“Because that’s how God made you”

The other day my daughter asked me a question:

Mommy, why do I have two legs?

As I looked into her curious face three answers ran through my mind:

Because that’s how God made you.

Just because.

I don’t know! Let’s go look it up.

The first answer is the answer my mother would have given. Actually, it’s an answer I heard a lot growing up. In fact, that was the answer to pretty much everything (which probably explains why it ran through my head!). Why does the earth go around the sun? Because that’s how God made it. Why are trees leaves green? Because that’s how God made them.

As my daughter’s question spurred me to think about the different replies that went through my head, I realized just how much truth there is to the claim that creationism stops questions rather than answering them. “Because that’s how God made it” ends the questions and ends the line of exploration. It’s a dead end rather than a starting point. And while it may be an easy answer to give a preschooler, it’s not all that satisfying.

But you don’t have to be religious to offer answers that shut questions down rather than opening them up. Just answering my daughter’s question with “because that’s the way God made you” ran through my head, so too did answering it with “just because.” It’s really tempting, sometimes. Toddlers and preschoolers ask so many questions that at some point it becomes easier to stop them by saying “just because,” especially when you don’t actually have the answers to their questions.

The third answer that ran through my head was the right one to give, but it’s also the hardest. It involves admitting that you don’t know the answer (but, but, but – as parent you’re supposed to know everything!) and then going through the efforts to find an answer, which may be complicated, and explain it in terms the child can understand.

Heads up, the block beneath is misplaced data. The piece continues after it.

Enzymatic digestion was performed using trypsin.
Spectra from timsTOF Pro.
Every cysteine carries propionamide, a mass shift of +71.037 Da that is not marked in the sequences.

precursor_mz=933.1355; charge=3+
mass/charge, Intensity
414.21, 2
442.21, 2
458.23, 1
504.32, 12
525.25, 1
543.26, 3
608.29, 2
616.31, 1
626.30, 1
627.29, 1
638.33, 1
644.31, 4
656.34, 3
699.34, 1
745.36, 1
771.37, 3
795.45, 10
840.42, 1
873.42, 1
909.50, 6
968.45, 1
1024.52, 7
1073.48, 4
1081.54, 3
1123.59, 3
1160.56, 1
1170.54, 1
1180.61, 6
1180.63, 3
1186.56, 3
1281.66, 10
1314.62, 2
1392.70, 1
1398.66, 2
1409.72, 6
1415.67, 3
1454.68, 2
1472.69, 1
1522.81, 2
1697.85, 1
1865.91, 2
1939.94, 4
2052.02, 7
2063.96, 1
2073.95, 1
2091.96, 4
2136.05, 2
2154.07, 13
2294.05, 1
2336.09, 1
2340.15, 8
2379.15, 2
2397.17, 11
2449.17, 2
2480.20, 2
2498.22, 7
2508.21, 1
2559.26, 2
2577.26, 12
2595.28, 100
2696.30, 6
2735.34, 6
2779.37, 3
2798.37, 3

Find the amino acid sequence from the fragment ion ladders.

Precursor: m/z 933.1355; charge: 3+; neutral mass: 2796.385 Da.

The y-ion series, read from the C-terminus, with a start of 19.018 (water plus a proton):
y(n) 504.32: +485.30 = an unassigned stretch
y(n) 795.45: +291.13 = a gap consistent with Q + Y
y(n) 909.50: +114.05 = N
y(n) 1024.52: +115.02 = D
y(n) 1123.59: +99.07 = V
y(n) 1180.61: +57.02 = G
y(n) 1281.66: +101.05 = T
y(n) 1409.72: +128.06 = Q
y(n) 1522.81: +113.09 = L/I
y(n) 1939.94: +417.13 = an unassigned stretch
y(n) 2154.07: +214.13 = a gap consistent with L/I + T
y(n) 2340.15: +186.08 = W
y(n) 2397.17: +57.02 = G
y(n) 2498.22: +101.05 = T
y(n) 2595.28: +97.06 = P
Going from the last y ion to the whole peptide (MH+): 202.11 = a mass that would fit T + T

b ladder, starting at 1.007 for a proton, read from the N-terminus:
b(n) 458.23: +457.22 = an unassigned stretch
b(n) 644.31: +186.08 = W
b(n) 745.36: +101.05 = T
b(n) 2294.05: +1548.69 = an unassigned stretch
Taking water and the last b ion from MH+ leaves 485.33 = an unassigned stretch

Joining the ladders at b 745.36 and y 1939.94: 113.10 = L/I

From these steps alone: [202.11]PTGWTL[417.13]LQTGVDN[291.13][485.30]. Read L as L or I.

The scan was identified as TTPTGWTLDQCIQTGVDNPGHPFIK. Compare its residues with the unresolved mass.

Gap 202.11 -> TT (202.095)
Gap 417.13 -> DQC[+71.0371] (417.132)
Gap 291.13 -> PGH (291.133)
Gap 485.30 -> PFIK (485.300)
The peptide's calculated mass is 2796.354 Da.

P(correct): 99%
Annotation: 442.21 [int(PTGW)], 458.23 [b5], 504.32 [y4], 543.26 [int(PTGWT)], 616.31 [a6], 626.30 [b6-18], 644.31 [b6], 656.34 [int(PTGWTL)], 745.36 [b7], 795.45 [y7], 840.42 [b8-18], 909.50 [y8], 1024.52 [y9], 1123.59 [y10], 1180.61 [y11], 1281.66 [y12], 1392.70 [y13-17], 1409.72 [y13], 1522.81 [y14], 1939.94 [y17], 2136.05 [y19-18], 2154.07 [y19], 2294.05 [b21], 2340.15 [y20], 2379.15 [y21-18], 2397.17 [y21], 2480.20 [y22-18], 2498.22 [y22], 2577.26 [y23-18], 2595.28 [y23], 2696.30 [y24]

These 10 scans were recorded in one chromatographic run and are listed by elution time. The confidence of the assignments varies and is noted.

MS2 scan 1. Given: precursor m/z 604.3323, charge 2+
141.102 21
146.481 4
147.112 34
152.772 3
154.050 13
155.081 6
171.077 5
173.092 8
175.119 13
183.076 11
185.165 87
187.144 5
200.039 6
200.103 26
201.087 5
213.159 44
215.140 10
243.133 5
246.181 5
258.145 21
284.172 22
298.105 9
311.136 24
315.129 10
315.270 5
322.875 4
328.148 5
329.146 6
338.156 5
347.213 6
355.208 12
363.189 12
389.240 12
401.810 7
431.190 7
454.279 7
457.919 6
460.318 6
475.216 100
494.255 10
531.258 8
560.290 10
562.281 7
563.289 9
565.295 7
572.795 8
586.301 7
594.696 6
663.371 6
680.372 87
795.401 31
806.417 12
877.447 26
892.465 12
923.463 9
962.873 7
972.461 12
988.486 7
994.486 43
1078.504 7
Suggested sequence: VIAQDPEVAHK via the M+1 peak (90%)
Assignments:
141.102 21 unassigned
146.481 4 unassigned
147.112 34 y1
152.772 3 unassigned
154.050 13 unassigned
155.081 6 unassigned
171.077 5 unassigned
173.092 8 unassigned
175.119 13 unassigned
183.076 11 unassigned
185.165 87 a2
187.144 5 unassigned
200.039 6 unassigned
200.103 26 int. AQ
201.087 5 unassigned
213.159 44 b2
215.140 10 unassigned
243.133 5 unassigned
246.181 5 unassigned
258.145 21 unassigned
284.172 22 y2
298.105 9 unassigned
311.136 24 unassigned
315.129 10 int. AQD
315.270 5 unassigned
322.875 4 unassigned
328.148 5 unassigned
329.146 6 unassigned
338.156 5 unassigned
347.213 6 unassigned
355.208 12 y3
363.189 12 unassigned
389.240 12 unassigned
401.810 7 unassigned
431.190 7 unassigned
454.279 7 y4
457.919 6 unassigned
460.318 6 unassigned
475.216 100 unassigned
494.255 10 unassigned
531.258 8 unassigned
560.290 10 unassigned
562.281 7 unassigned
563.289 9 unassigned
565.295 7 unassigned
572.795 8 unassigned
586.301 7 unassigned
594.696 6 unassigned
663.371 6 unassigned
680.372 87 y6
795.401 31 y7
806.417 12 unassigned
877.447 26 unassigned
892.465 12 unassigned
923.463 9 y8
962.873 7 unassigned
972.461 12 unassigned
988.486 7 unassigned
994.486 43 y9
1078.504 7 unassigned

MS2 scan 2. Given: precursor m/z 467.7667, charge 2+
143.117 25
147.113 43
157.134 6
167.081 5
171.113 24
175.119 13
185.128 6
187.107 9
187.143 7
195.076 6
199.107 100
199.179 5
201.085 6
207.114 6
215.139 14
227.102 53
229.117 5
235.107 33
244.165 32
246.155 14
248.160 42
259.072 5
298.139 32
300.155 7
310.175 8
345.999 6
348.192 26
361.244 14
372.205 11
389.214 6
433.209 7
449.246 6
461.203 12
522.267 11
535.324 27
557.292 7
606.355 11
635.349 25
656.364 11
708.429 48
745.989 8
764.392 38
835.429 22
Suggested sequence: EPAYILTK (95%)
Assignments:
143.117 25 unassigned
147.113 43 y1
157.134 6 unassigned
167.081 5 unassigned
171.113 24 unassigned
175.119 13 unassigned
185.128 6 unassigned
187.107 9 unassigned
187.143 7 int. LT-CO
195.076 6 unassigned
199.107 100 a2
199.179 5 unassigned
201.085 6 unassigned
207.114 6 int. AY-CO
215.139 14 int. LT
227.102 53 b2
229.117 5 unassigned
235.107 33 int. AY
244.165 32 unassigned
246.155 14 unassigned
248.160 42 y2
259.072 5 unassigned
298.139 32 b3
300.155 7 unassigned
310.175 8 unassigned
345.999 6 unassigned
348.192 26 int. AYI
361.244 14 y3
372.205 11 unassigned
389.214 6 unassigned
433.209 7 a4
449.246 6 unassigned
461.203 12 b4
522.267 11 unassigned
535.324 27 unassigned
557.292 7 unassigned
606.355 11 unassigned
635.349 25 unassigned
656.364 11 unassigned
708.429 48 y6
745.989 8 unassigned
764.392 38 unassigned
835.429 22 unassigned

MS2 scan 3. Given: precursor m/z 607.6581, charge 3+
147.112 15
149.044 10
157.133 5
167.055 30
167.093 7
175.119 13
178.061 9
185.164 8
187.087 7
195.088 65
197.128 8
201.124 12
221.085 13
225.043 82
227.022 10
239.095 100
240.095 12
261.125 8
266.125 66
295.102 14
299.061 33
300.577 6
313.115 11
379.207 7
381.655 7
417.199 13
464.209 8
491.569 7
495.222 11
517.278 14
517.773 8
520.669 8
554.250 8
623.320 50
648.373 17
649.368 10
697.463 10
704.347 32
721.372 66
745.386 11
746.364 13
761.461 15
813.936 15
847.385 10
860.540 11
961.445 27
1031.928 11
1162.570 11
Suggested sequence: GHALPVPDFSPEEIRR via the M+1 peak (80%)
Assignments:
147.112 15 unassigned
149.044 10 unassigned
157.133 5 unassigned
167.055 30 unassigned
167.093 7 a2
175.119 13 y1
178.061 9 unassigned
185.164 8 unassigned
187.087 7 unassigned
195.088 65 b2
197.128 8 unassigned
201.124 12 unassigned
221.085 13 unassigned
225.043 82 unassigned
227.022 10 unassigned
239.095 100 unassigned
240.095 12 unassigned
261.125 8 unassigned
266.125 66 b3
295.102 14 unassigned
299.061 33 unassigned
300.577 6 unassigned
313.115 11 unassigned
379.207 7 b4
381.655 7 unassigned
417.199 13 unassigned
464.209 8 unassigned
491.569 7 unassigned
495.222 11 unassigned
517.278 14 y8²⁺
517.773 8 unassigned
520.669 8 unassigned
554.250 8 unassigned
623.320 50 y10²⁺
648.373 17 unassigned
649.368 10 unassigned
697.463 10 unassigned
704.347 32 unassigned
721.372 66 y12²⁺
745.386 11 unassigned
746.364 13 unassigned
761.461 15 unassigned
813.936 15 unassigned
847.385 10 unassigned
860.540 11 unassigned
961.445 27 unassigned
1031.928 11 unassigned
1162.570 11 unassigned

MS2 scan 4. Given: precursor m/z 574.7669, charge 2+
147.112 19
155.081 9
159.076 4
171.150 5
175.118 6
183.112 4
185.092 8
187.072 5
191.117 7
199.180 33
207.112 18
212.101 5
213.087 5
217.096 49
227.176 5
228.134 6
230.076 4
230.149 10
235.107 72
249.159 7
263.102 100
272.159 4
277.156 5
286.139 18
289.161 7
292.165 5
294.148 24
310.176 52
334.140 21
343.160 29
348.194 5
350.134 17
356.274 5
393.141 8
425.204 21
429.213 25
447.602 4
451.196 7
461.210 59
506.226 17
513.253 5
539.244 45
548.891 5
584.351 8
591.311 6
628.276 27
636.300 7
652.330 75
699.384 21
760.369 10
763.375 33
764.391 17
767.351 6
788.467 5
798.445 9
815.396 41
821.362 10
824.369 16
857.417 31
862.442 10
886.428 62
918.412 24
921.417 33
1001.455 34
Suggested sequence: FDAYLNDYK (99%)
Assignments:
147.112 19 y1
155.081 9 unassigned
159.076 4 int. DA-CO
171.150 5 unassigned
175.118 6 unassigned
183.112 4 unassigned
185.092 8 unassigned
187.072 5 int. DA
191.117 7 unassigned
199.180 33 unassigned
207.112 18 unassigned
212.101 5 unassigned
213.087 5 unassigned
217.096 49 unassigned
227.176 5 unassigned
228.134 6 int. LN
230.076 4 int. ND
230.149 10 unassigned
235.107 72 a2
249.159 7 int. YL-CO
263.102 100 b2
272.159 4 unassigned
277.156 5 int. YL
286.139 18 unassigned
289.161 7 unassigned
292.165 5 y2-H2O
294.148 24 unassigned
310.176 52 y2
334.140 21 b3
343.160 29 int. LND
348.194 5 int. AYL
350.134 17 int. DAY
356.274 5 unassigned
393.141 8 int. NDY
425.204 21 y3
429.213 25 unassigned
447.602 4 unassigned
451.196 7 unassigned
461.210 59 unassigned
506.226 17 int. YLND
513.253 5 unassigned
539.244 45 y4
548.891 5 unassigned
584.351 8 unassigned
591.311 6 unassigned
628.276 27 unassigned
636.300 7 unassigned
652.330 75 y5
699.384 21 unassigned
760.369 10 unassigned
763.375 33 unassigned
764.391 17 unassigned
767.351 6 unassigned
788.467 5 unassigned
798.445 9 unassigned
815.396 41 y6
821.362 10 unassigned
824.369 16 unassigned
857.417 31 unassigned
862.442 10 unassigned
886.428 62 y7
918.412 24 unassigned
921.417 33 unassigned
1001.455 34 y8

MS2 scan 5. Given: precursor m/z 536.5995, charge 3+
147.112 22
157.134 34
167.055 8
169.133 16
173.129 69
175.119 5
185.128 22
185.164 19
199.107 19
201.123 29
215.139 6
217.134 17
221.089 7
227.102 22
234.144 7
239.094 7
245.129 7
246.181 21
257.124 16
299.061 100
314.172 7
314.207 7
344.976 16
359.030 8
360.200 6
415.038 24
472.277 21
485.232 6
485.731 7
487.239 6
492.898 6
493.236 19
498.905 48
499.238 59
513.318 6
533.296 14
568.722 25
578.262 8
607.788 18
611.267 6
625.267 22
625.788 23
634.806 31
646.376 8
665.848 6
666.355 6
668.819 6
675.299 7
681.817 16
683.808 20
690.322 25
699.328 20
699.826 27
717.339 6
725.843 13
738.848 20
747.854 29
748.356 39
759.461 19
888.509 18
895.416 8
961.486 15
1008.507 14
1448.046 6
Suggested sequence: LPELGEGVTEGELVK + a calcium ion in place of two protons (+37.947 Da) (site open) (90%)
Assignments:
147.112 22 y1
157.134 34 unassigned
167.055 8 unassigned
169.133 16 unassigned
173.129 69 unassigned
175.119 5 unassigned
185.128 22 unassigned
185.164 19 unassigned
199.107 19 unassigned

But the third answer is also the most rewarding. Watching your child exhibit curiosity and figure out how things work is always thrilling. That curiosity, after all, is something I want to foster – not something I want to turn off with pat answers. And if that means looking up how humans evolved to be bipedal and then finding a way to explain that to a preschooler, well, that’s what I need to do.

There’s another perk to this third answer as well. Acknowledging that you don’t know the answer and offering to look it up helps your child understand first that people don’t know everything and that there is nothing wrong with admitting you don’t know something, and second that the solution to not knowing something is not to make up an answer or just shrug, but rather to go the extra mile, do the research, and find the answer.

I love being a parent, and one thing I love about it is that it is hard. Honestly answering a child’s questions rather than offering pat replies (“just because”) is the harder course just like positive parenting is harder than either authoritarian parenting or permissive parenting. But in this case, “hard” does not simply mean more difficult, it also means more rewarding.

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Should Atheists Be Exempted from Airport Security Checks?
An Atheist Parent, an Evangelical Grandmother, and a Six-Year-Old Girl
About Libby Anne

Libby Anne grew up in a large evangelical homeschool family highly involved in the Christian Right. College turned her world upside down, and she is today an atheist, a feminist, and a progressive. She blogs about leaving religion, her experience with the Christian Patriarchy and Quiverfull movements, the detrimental effects of the "purity culture," the contradictions of conservative politics, and the importance of feminism.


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